Honour and obligation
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When Royal Holloway and Bedford Colleges were first established, university degrees were not available to women. It was only when the University of London began to confer degrees on women in 1878 that they earned the right as degree students to wear the hat and gown of academic dress. Mixed feelings to these outfits are revealed through the archives.
In the 1890s, only the Bedford College students who studied at degree level could wear traditional academic dress. A feature in the Bedford College Magazine of June 1898 (BC/AS/200/1/2), questions those who choose not wear it. Transcript
At Royal Holloway College in May 1903, a meeting was called to consider the proposal that undergraduates of the University of London should wear their gowns to Chapel. The event was recorded as follows:
“The supporters of the motion felt the desirability of wearing the badge of the University to which they belong, in order to shew [sic] that they themselves appreciated the privilege and that outsiders might realise the importance of this College...The opposers of the motion were of the opinion that the non-examination and Oxford people, both now and in the future, would feel themselves slighted at being unable to wear a gown. They felt that it was not right to enforce any additional expense on the students ” (RHC/AS/125/3).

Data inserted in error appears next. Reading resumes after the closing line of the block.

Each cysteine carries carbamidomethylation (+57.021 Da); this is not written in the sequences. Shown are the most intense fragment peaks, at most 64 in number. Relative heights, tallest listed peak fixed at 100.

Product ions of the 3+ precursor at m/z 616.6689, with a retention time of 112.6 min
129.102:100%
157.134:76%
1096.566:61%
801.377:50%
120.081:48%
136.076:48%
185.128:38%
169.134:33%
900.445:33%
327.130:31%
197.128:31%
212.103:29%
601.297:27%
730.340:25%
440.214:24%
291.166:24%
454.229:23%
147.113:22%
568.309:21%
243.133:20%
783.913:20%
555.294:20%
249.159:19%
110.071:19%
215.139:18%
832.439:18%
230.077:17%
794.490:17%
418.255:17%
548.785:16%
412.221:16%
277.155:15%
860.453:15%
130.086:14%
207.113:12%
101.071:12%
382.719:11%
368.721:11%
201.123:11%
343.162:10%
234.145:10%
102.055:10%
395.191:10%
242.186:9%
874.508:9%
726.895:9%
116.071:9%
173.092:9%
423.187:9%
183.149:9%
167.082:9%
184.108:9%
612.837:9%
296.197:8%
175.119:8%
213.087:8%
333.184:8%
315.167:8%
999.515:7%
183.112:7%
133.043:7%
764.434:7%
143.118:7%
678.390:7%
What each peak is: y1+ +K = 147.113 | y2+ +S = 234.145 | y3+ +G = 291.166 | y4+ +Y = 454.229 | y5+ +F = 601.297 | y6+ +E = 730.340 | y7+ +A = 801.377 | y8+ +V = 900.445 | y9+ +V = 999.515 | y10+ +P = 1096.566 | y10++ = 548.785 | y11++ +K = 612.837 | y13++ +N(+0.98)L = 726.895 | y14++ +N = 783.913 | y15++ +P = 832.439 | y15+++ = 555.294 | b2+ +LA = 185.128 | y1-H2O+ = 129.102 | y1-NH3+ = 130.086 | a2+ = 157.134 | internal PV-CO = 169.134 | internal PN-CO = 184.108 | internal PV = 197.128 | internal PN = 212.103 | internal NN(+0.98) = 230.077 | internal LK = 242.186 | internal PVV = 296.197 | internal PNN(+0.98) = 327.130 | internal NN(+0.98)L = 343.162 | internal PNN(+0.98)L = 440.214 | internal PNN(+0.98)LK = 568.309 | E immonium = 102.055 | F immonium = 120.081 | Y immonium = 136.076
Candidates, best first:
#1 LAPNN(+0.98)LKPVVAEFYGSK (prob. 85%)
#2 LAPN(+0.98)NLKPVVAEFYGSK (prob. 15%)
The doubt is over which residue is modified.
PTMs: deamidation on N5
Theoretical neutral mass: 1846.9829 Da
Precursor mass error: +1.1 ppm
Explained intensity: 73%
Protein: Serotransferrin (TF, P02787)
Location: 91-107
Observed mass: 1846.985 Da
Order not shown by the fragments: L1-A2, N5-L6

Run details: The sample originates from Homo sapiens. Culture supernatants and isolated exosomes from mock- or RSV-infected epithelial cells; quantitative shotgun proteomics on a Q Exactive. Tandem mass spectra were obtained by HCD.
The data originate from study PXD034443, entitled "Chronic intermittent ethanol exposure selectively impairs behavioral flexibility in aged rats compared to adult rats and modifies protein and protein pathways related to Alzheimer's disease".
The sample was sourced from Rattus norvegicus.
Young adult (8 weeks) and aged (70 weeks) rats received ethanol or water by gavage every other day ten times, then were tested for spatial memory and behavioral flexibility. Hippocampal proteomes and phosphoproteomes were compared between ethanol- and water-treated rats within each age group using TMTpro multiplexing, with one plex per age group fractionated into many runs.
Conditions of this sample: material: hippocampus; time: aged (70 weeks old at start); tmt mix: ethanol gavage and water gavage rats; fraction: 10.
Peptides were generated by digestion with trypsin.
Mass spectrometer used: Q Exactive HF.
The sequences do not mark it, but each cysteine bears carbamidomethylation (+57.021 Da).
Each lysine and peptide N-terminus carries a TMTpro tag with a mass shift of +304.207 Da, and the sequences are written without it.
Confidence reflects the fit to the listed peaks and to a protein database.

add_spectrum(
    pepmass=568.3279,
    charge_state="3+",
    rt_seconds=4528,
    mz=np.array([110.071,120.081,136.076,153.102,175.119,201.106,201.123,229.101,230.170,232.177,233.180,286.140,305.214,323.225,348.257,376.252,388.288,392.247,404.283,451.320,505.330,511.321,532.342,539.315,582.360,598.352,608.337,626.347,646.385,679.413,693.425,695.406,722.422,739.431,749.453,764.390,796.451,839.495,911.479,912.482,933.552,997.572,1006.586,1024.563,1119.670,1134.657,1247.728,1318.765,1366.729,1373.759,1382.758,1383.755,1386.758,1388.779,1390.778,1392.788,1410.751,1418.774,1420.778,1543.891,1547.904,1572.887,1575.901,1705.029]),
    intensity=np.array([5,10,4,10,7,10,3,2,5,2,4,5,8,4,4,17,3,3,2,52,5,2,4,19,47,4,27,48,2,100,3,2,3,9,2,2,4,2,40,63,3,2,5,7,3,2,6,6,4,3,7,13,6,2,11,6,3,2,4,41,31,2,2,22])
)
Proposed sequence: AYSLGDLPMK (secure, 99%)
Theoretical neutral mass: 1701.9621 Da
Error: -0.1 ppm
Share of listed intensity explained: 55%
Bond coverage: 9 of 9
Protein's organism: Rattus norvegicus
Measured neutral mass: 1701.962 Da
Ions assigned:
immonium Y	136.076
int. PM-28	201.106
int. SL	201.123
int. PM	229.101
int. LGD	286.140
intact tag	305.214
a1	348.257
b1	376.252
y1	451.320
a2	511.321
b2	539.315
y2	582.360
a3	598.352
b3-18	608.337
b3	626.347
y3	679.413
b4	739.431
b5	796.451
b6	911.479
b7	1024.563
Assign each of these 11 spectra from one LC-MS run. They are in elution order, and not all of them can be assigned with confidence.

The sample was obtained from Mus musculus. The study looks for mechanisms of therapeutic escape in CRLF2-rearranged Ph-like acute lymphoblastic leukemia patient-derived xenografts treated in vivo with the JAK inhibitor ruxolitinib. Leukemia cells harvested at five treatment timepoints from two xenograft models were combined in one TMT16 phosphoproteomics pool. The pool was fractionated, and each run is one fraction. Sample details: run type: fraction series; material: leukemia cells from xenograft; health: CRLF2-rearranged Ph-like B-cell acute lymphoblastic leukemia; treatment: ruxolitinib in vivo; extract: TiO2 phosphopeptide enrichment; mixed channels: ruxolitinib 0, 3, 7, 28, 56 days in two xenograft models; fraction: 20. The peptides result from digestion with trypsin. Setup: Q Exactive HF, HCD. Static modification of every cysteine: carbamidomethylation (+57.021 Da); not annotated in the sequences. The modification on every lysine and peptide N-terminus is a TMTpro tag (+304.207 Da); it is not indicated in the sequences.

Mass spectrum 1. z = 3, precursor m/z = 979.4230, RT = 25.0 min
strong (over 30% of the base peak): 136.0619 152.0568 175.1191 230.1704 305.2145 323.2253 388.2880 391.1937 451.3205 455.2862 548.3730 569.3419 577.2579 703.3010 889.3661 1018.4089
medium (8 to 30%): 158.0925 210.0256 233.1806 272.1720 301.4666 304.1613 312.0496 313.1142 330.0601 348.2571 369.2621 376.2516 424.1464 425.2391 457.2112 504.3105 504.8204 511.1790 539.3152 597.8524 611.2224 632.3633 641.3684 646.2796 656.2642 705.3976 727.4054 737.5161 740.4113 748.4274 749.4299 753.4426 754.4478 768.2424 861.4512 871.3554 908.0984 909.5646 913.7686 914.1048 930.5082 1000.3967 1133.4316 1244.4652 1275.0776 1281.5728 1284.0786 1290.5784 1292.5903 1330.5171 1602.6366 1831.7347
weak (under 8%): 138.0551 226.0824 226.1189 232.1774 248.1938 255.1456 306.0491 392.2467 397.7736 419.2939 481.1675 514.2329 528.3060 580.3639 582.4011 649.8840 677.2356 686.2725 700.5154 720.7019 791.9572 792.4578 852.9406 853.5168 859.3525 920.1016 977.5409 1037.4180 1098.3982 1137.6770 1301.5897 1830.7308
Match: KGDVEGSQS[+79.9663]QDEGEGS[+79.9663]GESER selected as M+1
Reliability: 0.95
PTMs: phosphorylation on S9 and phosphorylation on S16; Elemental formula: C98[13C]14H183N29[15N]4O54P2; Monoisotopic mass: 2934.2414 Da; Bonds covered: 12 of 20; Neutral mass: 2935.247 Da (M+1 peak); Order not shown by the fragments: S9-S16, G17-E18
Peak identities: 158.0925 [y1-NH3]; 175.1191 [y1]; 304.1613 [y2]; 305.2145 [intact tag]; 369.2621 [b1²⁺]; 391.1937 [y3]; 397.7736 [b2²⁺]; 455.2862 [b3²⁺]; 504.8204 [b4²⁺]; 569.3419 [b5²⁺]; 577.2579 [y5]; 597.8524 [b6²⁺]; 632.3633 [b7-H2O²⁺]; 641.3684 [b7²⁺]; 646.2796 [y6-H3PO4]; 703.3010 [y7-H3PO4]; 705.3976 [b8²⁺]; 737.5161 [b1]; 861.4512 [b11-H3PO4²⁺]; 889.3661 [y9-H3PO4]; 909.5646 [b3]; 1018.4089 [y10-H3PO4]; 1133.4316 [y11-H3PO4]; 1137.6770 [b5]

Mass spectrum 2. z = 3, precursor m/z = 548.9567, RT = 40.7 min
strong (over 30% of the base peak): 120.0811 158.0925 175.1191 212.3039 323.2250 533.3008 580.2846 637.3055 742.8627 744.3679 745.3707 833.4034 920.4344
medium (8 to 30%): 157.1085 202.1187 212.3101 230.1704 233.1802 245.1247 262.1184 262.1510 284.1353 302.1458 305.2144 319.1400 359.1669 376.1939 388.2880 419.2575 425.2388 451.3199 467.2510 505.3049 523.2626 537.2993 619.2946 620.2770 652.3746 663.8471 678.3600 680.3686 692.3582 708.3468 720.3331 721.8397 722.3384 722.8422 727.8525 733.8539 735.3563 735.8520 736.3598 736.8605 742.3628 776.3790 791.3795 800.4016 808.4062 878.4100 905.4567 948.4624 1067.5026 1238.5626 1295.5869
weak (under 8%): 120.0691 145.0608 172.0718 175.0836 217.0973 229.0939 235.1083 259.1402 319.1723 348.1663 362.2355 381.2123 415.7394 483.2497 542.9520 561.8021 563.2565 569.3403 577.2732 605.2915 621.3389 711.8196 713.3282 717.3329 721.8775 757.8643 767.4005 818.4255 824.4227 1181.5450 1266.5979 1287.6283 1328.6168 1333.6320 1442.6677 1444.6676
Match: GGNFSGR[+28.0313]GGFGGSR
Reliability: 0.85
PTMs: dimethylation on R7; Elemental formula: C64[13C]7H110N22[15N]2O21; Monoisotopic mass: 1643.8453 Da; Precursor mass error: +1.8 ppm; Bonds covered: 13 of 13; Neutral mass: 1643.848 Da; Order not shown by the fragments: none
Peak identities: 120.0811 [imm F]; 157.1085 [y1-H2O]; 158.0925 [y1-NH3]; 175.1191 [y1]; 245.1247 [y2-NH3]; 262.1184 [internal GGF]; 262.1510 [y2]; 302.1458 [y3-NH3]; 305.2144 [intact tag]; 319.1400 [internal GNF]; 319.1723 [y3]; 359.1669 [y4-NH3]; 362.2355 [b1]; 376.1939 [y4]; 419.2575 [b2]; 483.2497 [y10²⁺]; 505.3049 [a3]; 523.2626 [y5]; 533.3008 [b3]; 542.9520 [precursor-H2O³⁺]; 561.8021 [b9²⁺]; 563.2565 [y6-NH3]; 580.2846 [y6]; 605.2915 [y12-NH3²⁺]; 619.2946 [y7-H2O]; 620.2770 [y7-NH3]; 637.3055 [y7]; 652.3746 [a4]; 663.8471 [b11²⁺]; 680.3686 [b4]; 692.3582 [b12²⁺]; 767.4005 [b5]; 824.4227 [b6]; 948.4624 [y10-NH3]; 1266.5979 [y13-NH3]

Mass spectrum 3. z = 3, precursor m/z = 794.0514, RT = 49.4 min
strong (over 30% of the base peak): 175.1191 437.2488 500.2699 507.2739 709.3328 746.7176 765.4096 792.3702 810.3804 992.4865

The proposal was carried with 71 votes for and 47 against .
Students wearing gowns in chapel at Royal Holloway. RHC/PH/200/3; 1937
Following several years of discussion about making academic dress compulsory for Bedford degree students, the Bedford College Senior Student records show that on March 8th 1920 the practise of wearing and gowns became regulated. The records say:
“Students were reminded that from that day onwards it was compulsory to wear gowns at lectures and academic functions” (BC/AS/121/2).
A memorandum added later does mention however, that nuns were exempt from this rule!
Even though the Bedford College students themselves voted in favour of compulsory wear, just one year later in 1921, it became necessary to impose a penalty upon those who were breaking the rules (BC/AS/121/2). Transcript